That said, avoid controversial, potentially inflammatory topics, such as how borders should be decided between Israel and a Palestinian state. You don't know the religion, politics, or life experiences of the person sitting on the other side of that computer screen, and you want him or her to be in your corner.

Heath Einstein (Director of Freshman Admission, Texas Christian University; Former Director of College Counseling, Solomon Schechter School of Westchester):

The college application is the tool with which students distinguish themselves in a crowded marketplace. Therefore, emphasis on one's Jewish identity will have its greatest effect on applications to colleges with smaller Jewish communities that are seeking students who are likely to lead services, organize pro-Israel rallies, participate in youth groups, and pursue other Jewish activities on campus. At schools with established Jewish communities, these qualities carry no more or no less weight in the admissions process than playing a varsity sport, serving food at a homeless shelter, or performing in school musicals.

What are the possibilities for students and parents for whom the high costs of college present a formidable challenge?

Heath Einstein: Here is some advice for prospective students:

  1. Apply to at least one college to which you know you will be admitted and that you can afford.
  2. Apply to colleges that offer attractive financial aid packages—those which maximize federal and institutional grants (gift aid that is not repaid) and minimize loans (money that ultimately needs to be repaid). Colleges have discretion over their own monies and distribute federal funds such as Pell grants. Since few financial aid packages do not have a loan component, seek out subsidized loans (where interest does not begin accruing until after graduation) before unsubsidized ones, and pay close attention to loan interest rates.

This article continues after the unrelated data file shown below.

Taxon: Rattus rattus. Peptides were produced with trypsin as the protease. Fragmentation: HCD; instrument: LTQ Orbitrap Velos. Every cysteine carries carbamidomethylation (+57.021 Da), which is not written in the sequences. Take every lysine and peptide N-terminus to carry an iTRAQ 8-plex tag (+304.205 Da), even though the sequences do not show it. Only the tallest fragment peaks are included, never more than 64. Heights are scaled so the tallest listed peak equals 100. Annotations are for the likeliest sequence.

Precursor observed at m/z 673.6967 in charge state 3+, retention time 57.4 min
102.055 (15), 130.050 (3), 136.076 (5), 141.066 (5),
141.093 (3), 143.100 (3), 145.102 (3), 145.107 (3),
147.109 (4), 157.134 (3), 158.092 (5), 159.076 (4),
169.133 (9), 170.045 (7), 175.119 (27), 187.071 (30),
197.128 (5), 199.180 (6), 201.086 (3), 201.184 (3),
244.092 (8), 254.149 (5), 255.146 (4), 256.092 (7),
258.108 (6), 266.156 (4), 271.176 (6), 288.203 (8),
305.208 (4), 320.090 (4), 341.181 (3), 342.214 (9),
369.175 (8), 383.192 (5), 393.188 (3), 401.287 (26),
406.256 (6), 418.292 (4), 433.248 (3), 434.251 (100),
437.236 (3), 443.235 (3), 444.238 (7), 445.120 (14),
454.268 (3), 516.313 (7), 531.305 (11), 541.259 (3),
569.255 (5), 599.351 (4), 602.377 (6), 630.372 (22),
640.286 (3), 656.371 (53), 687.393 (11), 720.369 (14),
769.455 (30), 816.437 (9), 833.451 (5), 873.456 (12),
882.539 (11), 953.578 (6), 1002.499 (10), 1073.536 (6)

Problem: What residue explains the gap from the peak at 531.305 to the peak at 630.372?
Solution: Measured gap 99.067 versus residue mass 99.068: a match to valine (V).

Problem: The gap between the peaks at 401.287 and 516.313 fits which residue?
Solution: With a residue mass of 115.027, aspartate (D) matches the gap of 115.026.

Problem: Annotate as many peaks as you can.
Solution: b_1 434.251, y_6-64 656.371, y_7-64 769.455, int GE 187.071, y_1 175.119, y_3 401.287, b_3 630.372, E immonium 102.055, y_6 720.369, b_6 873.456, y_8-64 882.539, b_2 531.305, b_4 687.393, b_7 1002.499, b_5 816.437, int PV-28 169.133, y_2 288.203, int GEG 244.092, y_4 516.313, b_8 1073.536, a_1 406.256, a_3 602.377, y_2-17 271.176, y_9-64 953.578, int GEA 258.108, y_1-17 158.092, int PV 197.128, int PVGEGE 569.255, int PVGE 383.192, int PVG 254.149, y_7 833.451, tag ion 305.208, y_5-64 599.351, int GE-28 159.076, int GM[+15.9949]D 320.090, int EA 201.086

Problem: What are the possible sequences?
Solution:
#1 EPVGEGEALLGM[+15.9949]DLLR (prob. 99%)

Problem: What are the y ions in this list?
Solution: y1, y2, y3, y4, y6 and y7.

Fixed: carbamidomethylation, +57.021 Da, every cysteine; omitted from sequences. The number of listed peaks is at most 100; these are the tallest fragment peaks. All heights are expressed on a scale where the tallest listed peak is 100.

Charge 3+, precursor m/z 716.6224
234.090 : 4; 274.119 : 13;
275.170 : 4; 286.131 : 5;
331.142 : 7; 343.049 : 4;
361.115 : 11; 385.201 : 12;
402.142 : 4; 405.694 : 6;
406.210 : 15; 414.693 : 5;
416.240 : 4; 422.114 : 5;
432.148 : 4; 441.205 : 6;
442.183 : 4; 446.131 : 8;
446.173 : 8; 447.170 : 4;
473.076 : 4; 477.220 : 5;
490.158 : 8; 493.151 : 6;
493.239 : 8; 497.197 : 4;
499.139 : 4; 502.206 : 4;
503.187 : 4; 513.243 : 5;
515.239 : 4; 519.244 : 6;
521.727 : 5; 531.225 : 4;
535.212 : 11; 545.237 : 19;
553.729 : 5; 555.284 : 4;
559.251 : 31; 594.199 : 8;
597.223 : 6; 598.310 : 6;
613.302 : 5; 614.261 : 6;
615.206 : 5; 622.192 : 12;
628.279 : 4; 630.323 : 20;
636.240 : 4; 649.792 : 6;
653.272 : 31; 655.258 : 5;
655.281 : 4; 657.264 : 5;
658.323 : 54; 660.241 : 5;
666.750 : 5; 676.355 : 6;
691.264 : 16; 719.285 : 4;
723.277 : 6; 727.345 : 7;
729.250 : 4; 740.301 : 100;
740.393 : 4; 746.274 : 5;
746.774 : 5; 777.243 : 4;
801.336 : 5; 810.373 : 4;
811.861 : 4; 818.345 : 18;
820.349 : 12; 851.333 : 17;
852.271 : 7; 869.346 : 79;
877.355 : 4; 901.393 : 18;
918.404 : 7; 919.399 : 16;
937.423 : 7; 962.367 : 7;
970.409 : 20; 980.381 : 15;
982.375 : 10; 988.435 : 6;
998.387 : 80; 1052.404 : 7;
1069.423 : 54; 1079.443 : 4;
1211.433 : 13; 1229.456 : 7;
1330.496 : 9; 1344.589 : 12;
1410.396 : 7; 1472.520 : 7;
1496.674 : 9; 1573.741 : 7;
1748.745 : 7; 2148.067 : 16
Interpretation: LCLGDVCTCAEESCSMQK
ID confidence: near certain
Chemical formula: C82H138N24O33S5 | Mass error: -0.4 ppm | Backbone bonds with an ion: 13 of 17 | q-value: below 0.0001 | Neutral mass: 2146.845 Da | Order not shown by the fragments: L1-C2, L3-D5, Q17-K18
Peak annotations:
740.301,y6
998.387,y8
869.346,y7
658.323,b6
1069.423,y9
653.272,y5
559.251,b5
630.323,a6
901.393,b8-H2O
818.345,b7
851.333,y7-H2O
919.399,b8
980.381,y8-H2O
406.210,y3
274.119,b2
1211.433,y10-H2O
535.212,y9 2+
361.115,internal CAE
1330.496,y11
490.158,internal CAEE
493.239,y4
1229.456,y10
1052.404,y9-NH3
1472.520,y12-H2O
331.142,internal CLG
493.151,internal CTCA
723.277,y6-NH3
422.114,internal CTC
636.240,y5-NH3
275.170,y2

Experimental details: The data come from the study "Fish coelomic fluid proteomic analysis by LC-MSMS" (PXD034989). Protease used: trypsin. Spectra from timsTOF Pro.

3. Apply to colleges that incentivize enrollment with merit scholarship programs and at which your grades and test scores exceed the profile of the average admitted student.
  4. Utilize the net-price calculator every college is required by law to have on its web site. Before you ever submit an application you can get a sense of what it would cost you to attend after factoring in scholarship and financial aid.
  5. Consider enrolling in online coursework or attending a community college to satisfy a college's general education requirements (such as English composition or Psychology), which, much like coming in with Advanced Placement or International Baccalaureate credits, may reduce the number of semesters you spend on campus.

For students who cannot afford a traditional college experience, online courses have become an acceptable alternative; fewer employers balk at that path. Nevertheless, there is nothing technology can do to replace the experience of living in residence halls, sharing pizza with roommates at 2:00 am, and spending untold hours in the library with classmates preparing for a final exam. This is a special time in a young person's life, and students should do everything in their power not to forego this coming-of-age event.

* Key to Consultant Organizations

HECA: Higher Education Consultants Association
IECA: Independent Educational Consultants Association
NACAC: National Association for College Admission Counseling
NJACAC: New Jersey Association for College Admission Counseling
WACAC: Wisconsin Association for College Admission Counseling


Jewish Studies: The HUC/USC Option

Students seeking a Judaic studies program at a private university may wish to consider the University of Southern California, where the Jerome H. Louchheim School for Judaic Studies offers classes in cooperation with the Hebrew Union College-Jewish Institute of Religion—the only such arrangement in North America. Courses cover antiquity to modernity, biblical Israel to the contemporary United States, literature to linguistics. The Hebrew program offers four semesters of language instruction. For more info, visit or, email, or call the Louchheim School Office, (213) 765-2113.